|Ayars, James - Jim|
Submitted to: Irrigation Science
Publication Type: Peer Reviewed Journal
Publication Acceptance Date: 7/31/2001
Publication Date: N/A
Citation: N/A Interpretive Summary: Subsurface drainage to protect irrigated cropping has been practiced in some areas of Australia since the 1920's and most irrigation districts have large land areas protected by some form of subsurface drainage. Across the irrigation areas a broad spectrum of practices were developed that suited the conditions at the time of development. This paper assesses the performance of these subsurface drainage systems in terms of long term sustainability of irrigated agriculture based on the results of a detailed review of all the subsurface drainage systems in use in irrigation areas in Australia. The long term sustainability of irrigated agriculture depends upon maintaining the ability to dispose of drainage water. This requires that subsurface drainage systems are efficient in terms of removing the minimum amount of water of the lowest salinity possible whilst still maintaining crop productivity. Analysis of the current drainage system operation determined that many were draining volumes of water greater than the designed capacity, leading to excessively high leaching fractions, and reduced irrigation water use efficiency. The salt load removed by these systems was also often found to be far greater than the salt applied by irrigation, indicating a mining of stored salt. If the salt is from below the root zone this may be unnecessary. The extra salt load above that required to maintain a salt balance in the root zone leads to increased difficulties in disposal of drainage water due to downstream impacts. Suggestions for adaptive management and new design considerations are given that may help make subsurface drainage more efficient, leading to reduced negative down stream effects and reduced costs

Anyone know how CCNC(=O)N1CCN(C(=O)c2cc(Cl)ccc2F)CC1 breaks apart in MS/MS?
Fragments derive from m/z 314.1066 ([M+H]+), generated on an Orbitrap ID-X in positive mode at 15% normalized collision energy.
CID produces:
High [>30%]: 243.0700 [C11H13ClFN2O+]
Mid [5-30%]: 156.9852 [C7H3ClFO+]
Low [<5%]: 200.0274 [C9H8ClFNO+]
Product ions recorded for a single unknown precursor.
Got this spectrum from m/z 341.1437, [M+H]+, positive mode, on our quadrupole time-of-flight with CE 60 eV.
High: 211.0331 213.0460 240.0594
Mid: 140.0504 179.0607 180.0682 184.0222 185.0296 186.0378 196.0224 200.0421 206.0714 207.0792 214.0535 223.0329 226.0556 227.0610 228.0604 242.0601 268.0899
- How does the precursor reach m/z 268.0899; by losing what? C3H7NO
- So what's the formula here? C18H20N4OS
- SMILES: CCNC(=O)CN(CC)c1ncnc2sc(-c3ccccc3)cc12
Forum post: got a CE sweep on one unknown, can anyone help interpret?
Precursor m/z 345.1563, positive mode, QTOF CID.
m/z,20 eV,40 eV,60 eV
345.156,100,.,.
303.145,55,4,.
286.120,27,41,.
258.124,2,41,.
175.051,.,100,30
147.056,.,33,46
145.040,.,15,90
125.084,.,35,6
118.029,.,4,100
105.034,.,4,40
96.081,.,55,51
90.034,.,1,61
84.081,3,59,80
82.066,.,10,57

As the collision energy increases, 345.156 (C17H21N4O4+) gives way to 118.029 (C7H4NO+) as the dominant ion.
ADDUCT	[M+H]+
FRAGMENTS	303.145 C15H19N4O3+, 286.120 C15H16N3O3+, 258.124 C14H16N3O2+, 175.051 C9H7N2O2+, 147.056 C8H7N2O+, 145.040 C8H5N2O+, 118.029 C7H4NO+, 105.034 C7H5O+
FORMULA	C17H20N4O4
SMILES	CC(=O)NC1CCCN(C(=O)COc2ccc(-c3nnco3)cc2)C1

Technical Abstract: Australia is one of the driest continents on earth and water resource management is critical to sustain irrigated agriculture while minimizing the environmental impacts associated with irrigation, i.e. return flows both surface and subsurface. A workshop was held to determine the state of irrigation and drainage management in Australia and representatives from each of the major irrigation areas in Australia participated. The data gathered in this workshop were used to analyze the existing conditions. The results showed that many irrigation districts were being over drained, more water was being discharged than was needed to maintain production. This was a result of either establishing very conservative drainage coefficients or the type of drainage system selected, pumped not horizontal. The secondary impact was higher salt discharge than was needed to maintain salinity levels in the soil profile. Changes in drainage system operation and irrigation management were recommended that will result in reduced drainage and salt load and improved irrigation efficiency. These recommendations include; controlling the water table, relaxing the depth to water table requirement, and improved irrigation scheduling.